Though he never knew it, Dr. George Tiller was one of the most important men to have ever entered my life. I couldn’t have met him more than a handful of times, but it was something bigger than Dr. Tiller the man that shaped me.
I grew up in a quiet neighborhood less than a mile away from his Women’s Health Clinic and in the summer of 2001 that place would profoundly shape my life. My parents, who had been dedicated pro-choice activists for years, brought me with them for a week of counter-protests and clinic defense one week in July. The Anti-abortion forces were rallying there on the tenth anniversary of their so-called Summer of Mercy campaign that shut down the clinic for days in 1991. I had no real political affiliations of my own yet, even though my parents’ impassioned dinner table discussions of a woman’s right to choose still echoed in my ears. On one July afternoon in the sweltering Wichita heat, that all changed.
There I met a group of dirty punk twentysomethings who had traveled from Ohio just to stand in front of the clinic and challenge the fundamentalists at every turn. For reasons I’ll never know, they took a long-haired eleven year old into their midst and treated me like an equal. I listened with rapt attention to their radical anarchist ideas on religion, government and a women’s right to choose. I asked silly questions that they patiently answered with the respect few give a sixth grader on matters of political theory.
For years after that week in July, I corresponded with one of them, debating, challenging and listening to her many ideas. Through these dialogues, I began to form my own thoughts, not just on abortion, but on a wide variety of political questions. I would end up returning to Dr. Tiller’s clinic several times a week the next summer to join a new group in clinic defense, without my parents this time. At the Women’s Health Clinic I saw the hate, the bile and the ragged edge of the American radical Christian movement.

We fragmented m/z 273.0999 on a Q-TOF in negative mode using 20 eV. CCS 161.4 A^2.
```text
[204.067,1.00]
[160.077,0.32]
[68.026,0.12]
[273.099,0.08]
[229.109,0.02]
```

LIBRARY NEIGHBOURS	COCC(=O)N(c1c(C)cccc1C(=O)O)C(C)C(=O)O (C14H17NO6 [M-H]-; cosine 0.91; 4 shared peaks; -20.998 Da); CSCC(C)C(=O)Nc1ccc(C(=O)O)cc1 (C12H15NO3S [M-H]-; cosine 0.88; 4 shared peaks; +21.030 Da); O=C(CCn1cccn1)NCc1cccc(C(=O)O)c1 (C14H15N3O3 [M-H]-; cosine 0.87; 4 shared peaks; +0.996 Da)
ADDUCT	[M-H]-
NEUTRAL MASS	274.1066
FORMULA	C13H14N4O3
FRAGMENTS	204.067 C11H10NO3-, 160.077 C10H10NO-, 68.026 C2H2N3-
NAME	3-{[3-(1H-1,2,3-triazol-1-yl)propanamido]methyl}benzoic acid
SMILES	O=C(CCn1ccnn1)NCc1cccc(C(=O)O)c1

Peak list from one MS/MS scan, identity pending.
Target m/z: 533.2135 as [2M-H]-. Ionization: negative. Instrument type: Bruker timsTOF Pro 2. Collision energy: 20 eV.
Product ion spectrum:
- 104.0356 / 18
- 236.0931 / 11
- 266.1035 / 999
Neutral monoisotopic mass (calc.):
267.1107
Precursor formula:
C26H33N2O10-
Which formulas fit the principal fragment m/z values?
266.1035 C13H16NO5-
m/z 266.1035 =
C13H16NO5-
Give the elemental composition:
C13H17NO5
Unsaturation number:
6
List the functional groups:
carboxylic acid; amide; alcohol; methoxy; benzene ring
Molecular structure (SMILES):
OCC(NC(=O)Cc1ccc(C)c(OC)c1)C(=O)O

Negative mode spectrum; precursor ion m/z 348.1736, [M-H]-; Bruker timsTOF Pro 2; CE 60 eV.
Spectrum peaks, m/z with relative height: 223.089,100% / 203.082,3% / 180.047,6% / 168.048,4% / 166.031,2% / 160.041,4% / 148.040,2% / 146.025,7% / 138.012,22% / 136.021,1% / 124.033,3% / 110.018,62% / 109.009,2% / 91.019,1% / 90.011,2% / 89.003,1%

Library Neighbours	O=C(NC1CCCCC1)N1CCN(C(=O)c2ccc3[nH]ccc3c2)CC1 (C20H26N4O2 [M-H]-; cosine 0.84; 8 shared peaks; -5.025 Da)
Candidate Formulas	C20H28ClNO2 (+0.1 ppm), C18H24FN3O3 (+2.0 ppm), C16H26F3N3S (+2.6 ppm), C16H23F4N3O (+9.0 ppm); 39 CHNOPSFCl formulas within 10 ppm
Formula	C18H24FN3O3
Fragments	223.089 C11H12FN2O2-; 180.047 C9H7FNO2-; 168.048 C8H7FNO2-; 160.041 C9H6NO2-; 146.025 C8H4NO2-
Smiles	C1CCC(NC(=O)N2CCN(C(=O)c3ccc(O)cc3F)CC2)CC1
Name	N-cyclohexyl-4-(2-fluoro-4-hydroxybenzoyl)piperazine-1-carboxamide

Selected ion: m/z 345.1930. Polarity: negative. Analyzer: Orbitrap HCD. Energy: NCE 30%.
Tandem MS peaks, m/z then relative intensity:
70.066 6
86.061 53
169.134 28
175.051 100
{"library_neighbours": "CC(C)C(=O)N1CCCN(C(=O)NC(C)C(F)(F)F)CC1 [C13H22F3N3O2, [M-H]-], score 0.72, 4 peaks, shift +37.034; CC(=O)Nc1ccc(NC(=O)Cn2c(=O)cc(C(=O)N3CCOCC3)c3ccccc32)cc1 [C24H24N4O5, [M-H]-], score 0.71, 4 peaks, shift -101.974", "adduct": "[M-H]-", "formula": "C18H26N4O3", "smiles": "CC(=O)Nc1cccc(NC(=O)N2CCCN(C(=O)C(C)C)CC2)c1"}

But there too, I saw the dignity and strength of Dr. Tiller as he entered his clinic everyday past the jeers of protestors and the constant threat of another attack. But what affected me so deeply was Dr. Tiller’s presence in Wichita. His willingness to stand up and fight in such a hostile, stifling Midwest town created a rallying point that showed me the power of politics and ideas.
The people who ran to his aid showed me there were others who shared my newly budding political sensibilities. Sitting by the fence of his clinic, I learned the value of open and respectful discussion of the issues that divide us, something I saw so violently rejected in the hate filled rhetoric of Randall Terry and the Operation Rescue protestors. The ideas that began to grow within me that summer have determined much of the course of my life.
Because of what I learned that summer I joined the debate team when I got to high school. I wanted to be able to speak as eloquently as the punks I met that day. Eight years later, I am at the University of Kansas studying to be a political theorist and have the privilege to be a member of the national champion college debate team.
Perhaps I would be doing many of the same things if Dr. Tiller had not been there. Perhaps I would have found these ideas by some other means. Perhaps one can not know the way these tricks of fate, these foundational moments of childhood, truly work but I can tell only one thing for sure. On this day in the summer of 2009, we have lost a great and deeply courageous man. Rest in peace Dr. Tiller.
DYLAN QUIGLEY lives in Lawrence, where he attends the University of Kansas. He can be reached at: email@example.com